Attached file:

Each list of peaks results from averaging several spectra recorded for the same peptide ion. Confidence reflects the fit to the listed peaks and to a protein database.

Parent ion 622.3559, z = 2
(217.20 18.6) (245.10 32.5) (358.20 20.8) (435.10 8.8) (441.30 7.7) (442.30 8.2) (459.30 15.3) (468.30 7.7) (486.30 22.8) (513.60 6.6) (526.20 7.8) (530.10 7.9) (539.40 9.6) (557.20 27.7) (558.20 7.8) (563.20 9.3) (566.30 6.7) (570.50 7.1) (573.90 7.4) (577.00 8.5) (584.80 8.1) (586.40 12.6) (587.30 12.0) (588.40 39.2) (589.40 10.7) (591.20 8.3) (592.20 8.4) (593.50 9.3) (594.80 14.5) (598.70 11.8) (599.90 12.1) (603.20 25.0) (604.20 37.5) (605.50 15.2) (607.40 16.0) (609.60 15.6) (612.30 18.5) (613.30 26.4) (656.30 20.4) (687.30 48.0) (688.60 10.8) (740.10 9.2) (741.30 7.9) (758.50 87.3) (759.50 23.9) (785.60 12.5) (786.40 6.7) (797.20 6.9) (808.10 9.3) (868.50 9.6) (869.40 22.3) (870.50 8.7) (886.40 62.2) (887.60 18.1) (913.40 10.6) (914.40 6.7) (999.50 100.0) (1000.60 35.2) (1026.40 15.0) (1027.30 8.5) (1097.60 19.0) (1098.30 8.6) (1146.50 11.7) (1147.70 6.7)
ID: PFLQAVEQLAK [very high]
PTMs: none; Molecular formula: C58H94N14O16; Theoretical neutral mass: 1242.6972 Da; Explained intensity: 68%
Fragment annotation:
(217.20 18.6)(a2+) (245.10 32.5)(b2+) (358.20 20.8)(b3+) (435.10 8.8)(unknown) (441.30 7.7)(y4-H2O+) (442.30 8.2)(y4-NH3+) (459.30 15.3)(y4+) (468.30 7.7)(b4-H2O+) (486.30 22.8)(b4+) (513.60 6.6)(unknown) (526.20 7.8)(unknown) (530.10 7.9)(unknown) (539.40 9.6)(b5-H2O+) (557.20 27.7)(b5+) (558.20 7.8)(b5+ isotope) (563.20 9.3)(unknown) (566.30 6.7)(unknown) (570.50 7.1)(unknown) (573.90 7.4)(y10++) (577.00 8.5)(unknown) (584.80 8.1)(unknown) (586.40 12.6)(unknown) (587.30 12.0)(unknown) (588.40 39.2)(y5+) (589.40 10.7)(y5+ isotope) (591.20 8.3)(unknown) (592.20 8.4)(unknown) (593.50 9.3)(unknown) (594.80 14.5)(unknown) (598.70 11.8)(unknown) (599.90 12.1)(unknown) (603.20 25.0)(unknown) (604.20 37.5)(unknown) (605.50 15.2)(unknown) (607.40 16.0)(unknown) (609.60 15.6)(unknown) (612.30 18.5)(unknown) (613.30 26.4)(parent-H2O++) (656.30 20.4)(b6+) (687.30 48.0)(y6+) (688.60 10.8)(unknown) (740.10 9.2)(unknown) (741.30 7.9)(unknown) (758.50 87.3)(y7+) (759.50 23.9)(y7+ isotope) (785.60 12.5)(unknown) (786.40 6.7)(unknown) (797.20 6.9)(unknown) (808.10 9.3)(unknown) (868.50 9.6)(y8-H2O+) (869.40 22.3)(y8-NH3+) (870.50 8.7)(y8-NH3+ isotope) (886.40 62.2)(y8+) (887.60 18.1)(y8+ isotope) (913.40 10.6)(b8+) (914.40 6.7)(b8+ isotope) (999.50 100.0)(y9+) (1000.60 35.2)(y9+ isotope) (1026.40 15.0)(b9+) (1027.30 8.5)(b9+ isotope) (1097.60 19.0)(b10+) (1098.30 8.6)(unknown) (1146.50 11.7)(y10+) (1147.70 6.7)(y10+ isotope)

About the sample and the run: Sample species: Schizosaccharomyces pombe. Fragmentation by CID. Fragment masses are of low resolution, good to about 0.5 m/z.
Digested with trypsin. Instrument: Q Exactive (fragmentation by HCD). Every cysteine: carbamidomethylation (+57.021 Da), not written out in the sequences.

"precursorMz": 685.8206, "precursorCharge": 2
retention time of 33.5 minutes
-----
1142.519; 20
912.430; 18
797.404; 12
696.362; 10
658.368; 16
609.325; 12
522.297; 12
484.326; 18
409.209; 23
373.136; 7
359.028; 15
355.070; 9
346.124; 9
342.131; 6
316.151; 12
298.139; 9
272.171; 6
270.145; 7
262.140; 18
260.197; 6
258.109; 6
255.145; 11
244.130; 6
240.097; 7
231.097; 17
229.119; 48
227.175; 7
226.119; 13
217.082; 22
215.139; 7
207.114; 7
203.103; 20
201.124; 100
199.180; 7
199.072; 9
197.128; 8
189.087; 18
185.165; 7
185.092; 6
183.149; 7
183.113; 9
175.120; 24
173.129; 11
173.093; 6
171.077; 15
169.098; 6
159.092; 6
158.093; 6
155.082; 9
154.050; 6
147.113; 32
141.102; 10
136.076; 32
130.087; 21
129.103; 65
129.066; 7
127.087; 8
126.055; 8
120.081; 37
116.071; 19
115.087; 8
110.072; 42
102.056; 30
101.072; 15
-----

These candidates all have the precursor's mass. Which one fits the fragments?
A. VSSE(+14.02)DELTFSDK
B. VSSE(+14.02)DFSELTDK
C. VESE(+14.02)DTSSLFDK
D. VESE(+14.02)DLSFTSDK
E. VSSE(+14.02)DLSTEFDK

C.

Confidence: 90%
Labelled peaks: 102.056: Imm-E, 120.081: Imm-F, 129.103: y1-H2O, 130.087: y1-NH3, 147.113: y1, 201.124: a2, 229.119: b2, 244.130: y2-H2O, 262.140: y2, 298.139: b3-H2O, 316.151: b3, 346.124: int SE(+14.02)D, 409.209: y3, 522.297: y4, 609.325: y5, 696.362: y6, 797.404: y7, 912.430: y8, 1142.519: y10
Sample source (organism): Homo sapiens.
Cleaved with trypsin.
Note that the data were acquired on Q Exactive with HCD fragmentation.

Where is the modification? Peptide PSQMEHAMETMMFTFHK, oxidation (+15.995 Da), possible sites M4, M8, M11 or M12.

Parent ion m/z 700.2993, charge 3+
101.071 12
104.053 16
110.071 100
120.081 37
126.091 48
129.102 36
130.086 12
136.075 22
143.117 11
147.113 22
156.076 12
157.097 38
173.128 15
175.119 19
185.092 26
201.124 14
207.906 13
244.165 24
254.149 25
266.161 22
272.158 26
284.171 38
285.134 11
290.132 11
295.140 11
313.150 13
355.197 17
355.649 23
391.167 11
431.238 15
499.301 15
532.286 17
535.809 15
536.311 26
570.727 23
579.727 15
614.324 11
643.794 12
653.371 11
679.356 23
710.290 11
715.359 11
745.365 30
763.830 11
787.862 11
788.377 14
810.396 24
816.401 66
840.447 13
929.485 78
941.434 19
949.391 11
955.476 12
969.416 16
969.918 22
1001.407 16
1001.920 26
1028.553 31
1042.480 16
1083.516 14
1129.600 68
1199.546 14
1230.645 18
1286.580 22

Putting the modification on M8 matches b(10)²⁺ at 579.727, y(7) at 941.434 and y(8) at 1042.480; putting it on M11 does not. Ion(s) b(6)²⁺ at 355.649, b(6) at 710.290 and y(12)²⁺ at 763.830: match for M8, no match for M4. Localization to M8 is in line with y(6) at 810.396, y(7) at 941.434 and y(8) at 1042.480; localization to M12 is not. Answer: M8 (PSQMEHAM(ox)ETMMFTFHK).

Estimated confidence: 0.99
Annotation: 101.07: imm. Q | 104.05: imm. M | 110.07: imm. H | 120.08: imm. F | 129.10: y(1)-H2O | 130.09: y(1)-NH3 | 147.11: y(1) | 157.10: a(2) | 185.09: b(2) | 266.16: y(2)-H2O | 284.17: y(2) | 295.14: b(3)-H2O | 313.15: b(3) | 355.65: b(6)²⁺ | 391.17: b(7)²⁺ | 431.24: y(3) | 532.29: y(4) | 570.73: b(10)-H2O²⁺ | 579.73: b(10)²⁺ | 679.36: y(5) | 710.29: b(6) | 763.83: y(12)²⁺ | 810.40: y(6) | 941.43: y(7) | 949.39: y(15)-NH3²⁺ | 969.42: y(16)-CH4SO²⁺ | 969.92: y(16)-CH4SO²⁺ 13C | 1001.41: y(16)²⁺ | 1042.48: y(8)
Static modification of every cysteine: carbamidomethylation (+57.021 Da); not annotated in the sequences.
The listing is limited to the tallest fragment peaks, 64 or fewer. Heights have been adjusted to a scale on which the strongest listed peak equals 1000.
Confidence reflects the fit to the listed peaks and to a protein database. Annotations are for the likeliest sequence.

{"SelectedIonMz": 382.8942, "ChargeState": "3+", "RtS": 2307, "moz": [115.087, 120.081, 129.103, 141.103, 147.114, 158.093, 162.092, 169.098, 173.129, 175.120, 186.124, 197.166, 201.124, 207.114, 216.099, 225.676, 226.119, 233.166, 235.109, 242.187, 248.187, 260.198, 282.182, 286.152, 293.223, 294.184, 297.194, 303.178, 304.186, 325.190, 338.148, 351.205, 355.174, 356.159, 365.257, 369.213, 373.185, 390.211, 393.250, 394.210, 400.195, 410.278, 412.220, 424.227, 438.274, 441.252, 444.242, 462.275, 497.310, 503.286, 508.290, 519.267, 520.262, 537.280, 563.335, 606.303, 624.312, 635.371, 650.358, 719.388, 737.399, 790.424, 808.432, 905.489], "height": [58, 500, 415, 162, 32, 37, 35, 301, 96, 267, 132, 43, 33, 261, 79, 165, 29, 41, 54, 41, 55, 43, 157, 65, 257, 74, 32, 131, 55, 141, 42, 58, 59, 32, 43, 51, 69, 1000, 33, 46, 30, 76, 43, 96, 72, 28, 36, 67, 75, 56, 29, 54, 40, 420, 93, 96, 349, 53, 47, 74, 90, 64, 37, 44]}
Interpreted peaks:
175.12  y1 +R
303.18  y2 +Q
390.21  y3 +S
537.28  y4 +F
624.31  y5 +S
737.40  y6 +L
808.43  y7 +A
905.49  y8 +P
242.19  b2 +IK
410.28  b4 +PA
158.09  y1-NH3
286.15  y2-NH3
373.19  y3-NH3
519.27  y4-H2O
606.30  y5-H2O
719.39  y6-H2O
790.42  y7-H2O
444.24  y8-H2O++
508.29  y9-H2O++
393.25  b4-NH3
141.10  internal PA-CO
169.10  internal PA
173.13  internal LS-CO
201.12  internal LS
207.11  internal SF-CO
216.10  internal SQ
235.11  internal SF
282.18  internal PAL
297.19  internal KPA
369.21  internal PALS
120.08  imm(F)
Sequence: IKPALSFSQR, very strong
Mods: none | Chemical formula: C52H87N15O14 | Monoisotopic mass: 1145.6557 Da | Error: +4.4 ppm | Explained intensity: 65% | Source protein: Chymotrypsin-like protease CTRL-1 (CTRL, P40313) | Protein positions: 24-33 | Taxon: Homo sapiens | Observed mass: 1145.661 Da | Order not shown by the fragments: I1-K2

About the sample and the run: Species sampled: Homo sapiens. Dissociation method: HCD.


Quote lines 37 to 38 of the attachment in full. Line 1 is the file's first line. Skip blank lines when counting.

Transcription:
231.097; 17
229.119; 48